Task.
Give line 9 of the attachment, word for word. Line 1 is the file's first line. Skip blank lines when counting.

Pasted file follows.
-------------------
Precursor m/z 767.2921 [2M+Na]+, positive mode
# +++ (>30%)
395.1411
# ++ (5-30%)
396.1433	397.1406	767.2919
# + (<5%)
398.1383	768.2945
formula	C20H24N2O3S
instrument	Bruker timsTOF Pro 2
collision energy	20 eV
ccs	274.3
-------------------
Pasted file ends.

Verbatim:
instrument	Bruker timsTOF Pro 2